The Pains of Being Pure at Heart: Days of AbandonMusic Reviews The Pains of Being Pure at Heart
It’s not like the Pains of Being Pure at Heart was the only band playing shoegaze-y indie pop when the group emerged in 2007, but the trio (and, later, foursome) had a spark that set them apart from most of their peers. Along with a winsome sincerity, Kip Berman and Co. brought an infectious enthusiasm to the bristling, catchy songs on their self-titled debut LP in 2009. The follow-up, 2011’s Belong, expanded their charming bedroom-pop sensibility with arena-ready production on songs that were bigger in scope without sacrificing the sense of intimacy that was such a big part of the band’s initial appeal.
Their latest strives to retain the charm and intimacy, with only partial success. Days of Abandon sands away most of the corners and edges that made the band’s first two albums so enthralling, leaving behind a pleasant-enough collection of songs that aren’t particularly memorable. Berman, who’s now listed on Facebook as the band’s only permanent member, has said the new album is “far more personal” than previous efforts, but it’s tough to tell. His wispy vocals get lost in the layers of glossy synthesizers and jangling guitars that producer Andy Savours piles on, and the melodic hooks don’t grab with the same bite, making for an album that slides by without really sticking.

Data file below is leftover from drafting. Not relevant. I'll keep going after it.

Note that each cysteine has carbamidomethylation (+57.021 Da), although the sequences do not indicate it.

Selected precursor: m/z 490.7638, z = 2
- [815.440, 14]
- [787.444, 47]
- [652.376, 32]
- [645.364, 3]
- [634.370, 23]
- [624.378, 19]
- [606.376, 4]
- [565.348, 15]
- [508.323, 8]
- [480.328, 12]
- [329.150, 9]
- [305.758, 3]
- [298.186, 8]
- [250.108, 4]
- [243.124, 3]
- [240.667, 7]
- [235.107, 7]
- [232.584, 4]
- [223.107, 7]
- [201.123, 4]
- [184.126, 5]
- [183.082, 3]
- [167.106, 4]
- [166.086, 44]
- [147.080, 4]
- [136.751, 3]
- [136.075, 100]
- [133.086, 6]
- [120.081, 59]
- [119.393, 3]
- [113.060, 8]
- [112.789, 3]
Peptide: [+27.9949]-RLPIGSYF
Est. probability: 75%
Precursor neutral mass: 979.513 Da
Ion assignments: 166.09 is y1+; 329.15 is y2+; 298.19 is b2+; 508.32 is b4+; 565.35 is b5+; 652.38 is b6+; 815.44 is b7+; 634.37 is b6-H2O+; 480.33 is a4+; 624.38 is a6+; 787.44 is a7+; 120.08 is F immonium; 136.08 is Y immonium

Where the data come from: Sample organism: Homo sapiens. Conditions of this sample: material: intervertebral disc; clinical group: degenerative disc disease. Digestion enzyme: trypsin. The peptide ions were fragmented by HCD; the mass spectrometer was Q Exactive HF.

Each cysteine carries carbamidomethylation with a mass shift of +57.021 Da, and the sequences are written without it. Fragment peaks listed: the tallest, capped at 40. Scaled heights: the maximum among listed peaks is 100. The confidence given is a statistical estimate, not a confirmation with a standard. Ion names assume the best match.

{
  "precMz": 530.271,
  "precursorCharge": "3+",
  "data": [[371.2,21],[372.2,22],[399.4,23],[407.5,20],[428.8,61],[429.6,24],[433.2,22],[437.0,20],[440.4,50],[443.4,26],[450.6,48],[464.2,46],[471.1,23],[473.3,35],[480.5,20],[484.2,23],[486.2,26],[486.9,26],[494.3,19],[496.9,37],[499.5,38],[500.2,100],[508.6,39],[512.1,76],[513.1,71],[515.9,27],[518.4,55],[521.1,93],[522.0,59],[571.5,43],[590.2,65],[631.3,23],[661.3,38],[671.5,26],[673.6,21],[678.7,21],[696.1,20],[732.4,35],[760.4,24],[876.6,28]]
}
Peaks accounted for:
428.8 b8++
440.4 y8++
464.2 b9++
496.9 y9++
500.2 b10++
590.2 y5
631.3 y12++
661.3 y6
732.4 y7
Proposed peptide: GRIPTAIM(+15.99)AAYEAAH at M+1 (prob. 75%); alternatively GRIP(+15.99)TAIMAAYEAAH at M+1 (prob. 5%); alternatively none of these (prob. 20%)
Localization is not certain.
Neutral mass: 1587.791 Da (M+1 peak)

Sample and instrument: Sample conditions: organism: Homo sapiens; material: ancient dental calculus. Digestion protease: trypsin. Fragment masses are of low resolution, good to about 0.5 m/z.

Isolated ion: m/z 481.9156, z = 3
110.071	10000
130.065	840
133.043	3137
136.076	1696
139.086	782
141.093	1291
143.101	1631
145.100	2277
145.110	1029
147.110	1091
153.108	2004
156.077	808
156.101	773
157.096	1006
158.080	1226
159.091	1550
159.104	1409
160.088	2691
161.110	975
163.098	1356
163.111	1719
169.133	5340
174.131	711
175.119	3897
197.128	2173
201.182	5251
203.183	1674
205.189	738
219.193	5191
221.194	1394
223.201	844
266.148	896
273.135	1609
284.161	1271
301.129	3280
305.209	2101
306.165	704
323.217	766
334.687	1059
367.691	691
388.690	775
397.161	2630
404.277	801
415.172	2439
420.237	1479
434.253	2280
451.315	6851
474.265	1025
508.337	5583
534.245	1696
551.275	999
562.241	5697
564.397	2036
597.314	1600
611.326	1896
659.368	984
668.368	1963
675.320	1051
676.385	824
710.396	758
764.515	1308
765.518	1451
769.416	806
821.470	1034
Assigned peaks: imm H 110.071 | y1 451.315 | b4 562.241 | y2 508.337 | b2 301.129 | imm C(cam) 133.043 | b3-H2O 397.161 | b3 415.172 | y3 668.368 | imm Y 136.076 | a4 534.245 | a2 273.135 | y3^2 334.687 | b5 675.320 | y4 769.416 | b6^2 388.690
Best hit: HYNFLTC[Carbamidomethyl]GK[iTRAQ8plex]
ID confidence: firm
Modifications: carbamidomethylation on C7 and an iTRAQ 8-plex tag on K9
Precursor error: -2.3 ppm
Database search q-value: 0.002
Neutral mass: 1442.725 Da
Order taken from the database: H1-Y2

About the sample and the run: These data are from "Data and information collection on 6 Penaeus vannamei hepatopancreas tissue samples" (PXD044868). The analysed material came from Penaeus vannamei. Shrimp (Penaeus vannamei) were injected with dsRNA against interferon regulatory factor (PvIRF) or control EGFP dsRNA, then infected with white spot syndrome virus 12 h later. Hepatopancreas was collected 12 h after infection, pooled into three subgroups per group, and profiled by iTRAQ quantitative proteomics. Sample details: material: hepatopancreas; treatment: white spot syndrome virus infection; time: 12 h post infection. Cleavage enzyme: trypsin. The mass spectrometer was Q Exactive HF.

The best songs here are the ones that are mindful of dynamics: “Simple and Sure” ebbs and flows as a taut rhythm steers through crystalline bursts of guitar, while “Eurydice” builds from hazy verses into a prismatic chorus that turns epic by the outro. Without the lineup that made the band’s first two albums, Berman turns to some well-chosen ringers for Days of Abandon. Jen Goma from A Sunny Day in Glasgow steps in for Peggy Wang, adding breathy harmonies on “Simple and Sure” and understated lead vocals on “Kelly” and “Life After Life,” which trails her voice with subtle horns from Kelly Pratt, who has collaborated with David Byrne and St. Vincent.
Goma and Pratt help contribute to what is perhaps the most sophisticated sound the Pains of Being Pure at Heart has yet achieved, but there’s something to be said for the immediacy that came with the raw and more spacious feel of the band’s previous albums.